Sam,can you then say some more about how they do function? You say in your previous comment that my comparison with Stella is misguided because it detracts from what John “might be trying to do”; but I have no knowledge of that, and, who knows, maybe John doesn’t really know either. My original comment was trying to put down specifically what I thought had been achieved, not what was intended. We both agree the “Ram Raider” piece is really good, and I have been as particular as I can be at the moment about why and how I think it works. I may have got it wrong, but if you could do the same, it might help. I think this piece of work is worth making that effort for.

      • Peter Stott said…

        The Installation Photo number !, photo, for example, according to art theory one could see all that picture as one pictorial immaterial architectonic object, some sort of detail of it, as it becomes an architectonic illusion. I am now putting this theory to the test. Don’t try this at home, especially in extreme conditions.

  2. Robert Linsley said…

    The Stella comparison is valid, for many reasons not mentioned. For one, the two corresponding drawings cut into circles and placed like eyeballs or other organs at the top – we “see” them complete even though they are partially blocked by overlapping pieces.

    What gives Stella an edge and makes him great is that he does not strive for wholeness, but for freedom – which doesn’t stop him from getting it anyway.

    Noela is right, but this is a technical problem for which there is no single valid solution. My works have always been organic wholes, and I’m benefiting from letting some grit into the oyster.

  3. John Pollard said…

    I don’t think most of John Bunker’s work can be called “decorative”. Decorative should be reserved for the important visual dressing of our everyday surroundings and is more accurately applied (in the visual arts) to minimal art (the ‘Farrow and Ball’ colour chart artists) where generally nothing much is happening (‘less’ is really, certainly generally, ‘less’) and the art blends in with the minimal and ‘decorative’ gallery surroundings.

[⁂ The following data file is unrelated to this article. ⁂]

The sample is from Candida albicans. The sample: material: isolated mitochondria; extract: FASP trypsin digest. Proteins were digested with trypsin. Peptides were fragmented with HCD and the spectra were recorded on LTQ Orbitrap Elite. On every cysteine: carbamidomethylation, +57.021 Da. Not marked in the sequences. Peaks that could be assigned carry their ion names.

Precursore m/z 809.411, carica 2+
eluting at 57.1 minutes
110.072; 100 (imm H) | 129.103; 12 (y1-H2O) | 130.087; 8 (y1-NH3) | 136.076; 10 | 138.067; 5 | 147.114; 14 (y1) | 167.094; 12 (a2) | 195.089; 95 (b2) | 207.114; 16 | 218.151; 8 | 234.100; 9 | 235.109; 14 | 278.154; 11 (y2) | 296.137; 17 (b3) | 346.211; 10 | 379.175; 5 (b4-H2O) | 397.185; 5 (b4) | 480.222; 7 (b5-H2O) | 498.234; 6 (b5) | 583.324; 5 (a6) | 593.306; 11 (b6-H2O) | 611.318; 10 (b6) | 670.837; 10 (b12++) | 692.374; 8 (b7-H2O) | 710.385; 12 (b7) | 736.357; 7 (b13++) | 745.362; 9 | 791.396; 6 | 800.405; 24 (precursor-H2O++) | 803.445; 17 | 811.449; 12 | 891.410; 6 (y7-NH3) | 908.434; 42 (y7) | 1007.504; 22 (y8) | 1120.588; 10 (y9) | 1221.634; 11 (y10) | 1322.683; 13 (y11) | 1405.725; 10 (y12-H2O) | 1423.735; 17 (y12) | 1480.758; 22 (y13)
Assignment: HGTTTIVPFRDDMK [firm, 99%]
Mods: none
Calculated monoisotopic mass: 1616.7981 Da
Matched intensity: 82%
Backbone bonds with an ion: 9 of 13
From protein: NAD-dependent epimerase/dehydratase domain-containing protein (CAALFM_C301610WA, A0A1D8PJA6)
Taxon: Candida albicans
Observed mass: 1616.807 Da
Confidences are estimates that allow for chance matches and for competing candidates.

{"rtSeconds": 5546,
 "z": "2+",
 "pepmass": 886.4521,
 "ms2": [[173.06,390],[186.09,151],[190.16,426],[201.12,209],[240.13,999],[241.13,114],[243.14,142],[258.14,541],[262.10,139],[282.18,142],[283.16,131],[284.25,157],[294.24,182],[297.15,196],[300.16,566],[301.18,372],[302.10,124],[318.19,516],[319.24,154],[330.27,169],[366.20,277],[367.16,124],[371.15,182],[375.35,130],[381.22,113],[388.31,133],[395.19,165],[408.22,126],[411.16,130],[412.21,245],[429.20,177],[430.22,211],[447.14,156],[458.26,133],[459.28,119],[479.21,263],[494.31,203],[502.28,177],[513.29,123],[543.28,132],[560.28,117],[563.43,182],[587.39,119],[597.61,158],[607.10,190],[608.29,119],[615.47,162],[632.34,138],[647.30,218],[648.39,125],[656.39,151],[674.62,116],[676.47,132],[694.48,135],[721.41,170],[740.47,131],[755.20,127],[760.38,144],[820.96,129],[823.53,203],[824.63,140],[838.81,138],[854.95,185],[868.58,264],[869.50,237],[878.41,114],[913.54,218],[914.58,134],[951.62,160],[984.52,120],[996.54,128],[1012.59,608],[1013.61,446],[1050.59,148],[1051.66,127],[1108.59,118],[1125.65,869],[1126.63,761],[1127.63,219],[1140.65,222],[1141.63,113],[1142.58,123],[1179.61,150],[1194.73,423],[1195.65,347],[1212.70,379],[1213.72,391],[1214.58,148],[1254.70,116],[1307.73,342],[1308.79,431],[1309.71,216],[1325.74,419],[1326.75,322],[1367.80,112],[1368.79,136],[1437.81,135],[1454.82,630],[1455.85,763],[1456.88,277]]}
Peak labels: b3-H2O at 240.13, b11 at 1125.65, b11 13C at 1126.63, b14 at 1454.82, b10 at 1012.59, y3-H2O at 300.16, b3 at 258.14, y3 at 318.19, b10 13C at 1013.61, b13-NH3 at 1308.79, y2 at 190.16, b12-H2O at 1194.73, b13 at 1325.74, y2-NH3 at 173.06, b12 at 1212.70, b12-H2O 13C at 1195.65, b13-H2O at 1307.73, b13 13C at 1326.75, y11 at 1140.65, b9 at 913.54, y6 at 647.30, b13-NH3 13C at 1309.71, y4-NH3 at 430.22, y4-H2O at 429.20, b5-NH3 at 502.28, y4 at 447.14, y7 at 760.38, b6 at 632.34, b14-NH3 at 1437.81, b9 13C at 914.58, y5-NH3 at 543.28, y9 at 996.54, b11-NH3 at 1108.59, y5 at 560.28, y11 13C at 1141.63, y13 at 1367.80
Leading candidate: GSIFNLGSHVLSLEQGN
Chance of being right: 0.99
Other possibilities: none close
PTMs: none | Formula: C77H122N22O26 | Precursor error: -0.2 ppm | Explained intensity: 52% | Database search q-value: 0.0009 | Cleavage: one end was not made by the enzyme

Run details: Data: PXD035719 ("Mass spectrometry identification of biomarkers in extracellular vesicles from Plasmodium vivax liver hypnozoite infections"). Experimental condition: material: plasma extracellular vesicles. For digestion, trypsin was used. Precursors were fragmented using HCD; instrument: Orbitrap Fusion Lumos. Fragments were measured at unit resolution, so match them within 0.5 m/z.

As soon as you have visual ambition you need a bit of complexity: less is not more unless you really are decorating…………

  4. Detlef Holz said…

    There are some significant highlights in this show. For me there is a cool sophistication in the elegant and beautifully-made works of Christopher McSherry. They have an understated presence that, belying their diminutive size and subtly muted colour, dominates the show with its subtle manipulation of minimalist form.

    By contrast, but equally engagingly, the small collages of EC exude energy and a
    relentless, determined vitality in their joyful struggle with simultaneous constraint and expansiveness. (Incidentally, I don’t see in them any of the “claustrophobia” claimed – presumably by Sam Cornish – in the press release.)

    Henri Matisse famously (and perhaps unwisely) suggested that he wanted his paintings to function like “a comfortable armchair for the tired businessman”. In contra-distinction, the work of John Bunker functions rather like an uncomfortable skip-rescued deckchair for a tired avant-gardeist.

    I rarely trouble myself to quarrel with armchair critics of the ilk of Robin Greenwood, but I am so bemused by his comments above that I feel obliged to. That he can compare Bunker’s work here with the late works of Frank Stella suggests a blindness that I can only, generously, think might result from never having seen Stella’s work except in photographic reproduction.

    His claims for it would be marginally more understandable had they been made for ‘Wallflower’ rather than ‘Ram Raider’, since the former is much the stronger work of the two in the show. The relative strength of ‘Wallflower’ is though, given the chance nature of Bunker’s accidental (he would probably call it improvisational) method, more by luck than judgement. There is a clumsiness and (intentional or not, it makes no difference) awkwardness in Bunker’s work that contrasts so sharply with the superlative finish in Stella’s work that renders Greenwood’s comparison inane.

    • Sam said…

      Hi Detlef. I think you are right about EC’s work. My excuse would be seeing them almost piled on top of each other in a fairly small, dark flat – they certainly changed a lot in the gallery context, with space and little around them (interestingly the larger paintings, eventually not included in the show & generally more gestural, coped less well under the bright lights. This is likely due to the large amounts of white gloss in them, which may have made more sense within the environment they were made in – EC talks about this in my interview with her http://abstractcritical.com/article/both-sides-of-many-coins-an-email-exchange-with-ec/).